65,000 Crore Rupees Needed to Save The Lockdown-Hit Poor: Rajan to Rahul Gandhi

Former Congress President Rahul Gandhi recently joined renowned economist and former Reserve Bank of India (RBI) governor Dr. Raghuram Rajan in a video conferencing session, which was posted on social media platforms on 30th April 2020.

In the meeting that lasted for close to 30 minutes they discussed various aspects of the lockdown and the measures taken to combat the prevailing COVID-19 situation in the country. Dr. Rajan, who is presently a Professor of Finance at University of Chicago’s Booth School of Business, answered questions put forward by Rahul Gandhi relating to the steps so far taken and the ones to be taken next.

Dr. Rajan particularly talked at length about the impact of the coronavirus on the economy and how detrimental a second or third lockdown, as well as a cyclical lockdown would potentially be on the country, as they would all diminish trust and credibility. Dr. Rajan also explained the intricacies of the testing system and how the situations differ in India compared to the USA or the European countries.

They also talked about budgetary limits – how several things must be managed together simultaneously due to a shortage of adequate resources – like shelter and medical facilities for migrants, keeping people alive and well, and ensuring livelihoods, particularly for those on the poorer side.

Rahul Gandhi in conversation with Dr. Rajan (Credits: INC YouTube Channel)
Rahul Gandhi in conversation with Dr. Rajan (Credits: INC YouTube Channel)

The following are some excerpts from the transcript posted by the National Herald:

Rahul Gandhi: Dr. Rajan, how much money will be required to help the poor to give direct cash (to the poorest)?

Raghuram Rajan: Approx. 65,000 crores. Our GDP is 200 lakh Crore, out of that 65,000 Crore isn’t that much. We can do it. If it is to save the lives of the poor, it must be done.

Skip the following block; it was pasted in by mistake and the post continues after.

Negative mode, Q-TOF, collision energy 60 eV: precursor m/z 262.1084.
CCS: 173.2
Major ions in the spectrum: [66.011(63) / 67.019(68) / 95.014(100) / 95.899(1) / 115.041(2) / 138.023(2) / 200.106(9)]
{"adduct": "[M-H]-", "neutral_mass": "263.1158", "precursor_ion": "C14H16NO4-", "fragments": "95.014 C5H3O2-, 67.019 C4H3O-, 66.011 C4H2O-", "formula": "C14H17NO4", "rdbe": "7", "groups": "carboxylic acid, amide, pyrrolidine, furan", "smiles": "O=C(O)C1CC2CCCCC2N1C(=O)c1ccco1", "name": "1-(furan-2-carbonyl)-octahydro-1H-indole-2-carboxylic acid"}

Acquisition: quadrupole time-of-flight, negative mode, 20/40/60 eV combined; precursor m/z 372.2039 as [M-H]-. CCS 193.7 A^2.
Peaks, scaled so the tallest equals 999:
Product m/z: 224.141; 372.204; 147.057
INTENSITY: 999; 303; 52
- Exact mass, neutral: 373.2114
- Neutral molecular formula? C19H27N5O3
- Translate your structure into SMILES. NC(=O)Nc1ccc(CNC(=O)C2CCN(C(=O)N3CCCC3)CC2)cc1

Rahul Gandhi: Right now, India is in a difficult situation. But after COVID pandemic will India gain any strategic advantage because of this pandemic? 

Raghuram Rajan: These kinds of incidents rarely have positives for any country. There are ways countries can take advantage of. What I think we can say is that there will have to be a rethinking of everything in the global economy once we are out of this.

If there is opportunity for India, it is in shaping that dialogue. Being more of a leader in that dialogue because it is not one of the two big warring parties. But it is a big enough country to have its voice heard in the global economy.

In this situation, India can find opportunities for its industries, for its supply chains. But most importantly, we can try and mould the dialogue towards one which has greater place for more countries in the global order, a multi polar global order rather than a single or a bipolar global order.

Raghuram Rajan: …even as you are fighting the virus, the rest of the economy is atrophying in lockdown. Certainly people need to be fed. Situation of migrants on the move, they need shelter, perhaps medical facilities too. This is something that has to be done simultaneously.

I think there has to be prioritisation. Our capacities and resources are limited. Our fiscal resources are more limited than the West. What we need to do is to decide, how do we keep this economy together. When we reopen up, it is sort of able to walk off the sick bed and not be dead at that point.

Most immediately, keep people well and alive. Food is extremely important. Places where public distribution system doesn’t go, Amartya Sen, Abhijeet Bannerjee and I have talked about temporary ration cards. But you have to treat this pandemic as a situation that is unprecedented.

We need to break norms to tackle what is needed. While keeping in mind that there are overall budgetary limits. There are only so many resources that we have.

As per reports, this is the first of a series of planned meetings by Rahul Gandhi with experts from various fields, which appears to be part of a plan to differentiate and enhance the public image and perception of the erstwhile Congress president. More such sessions are expected to take place in the coming future.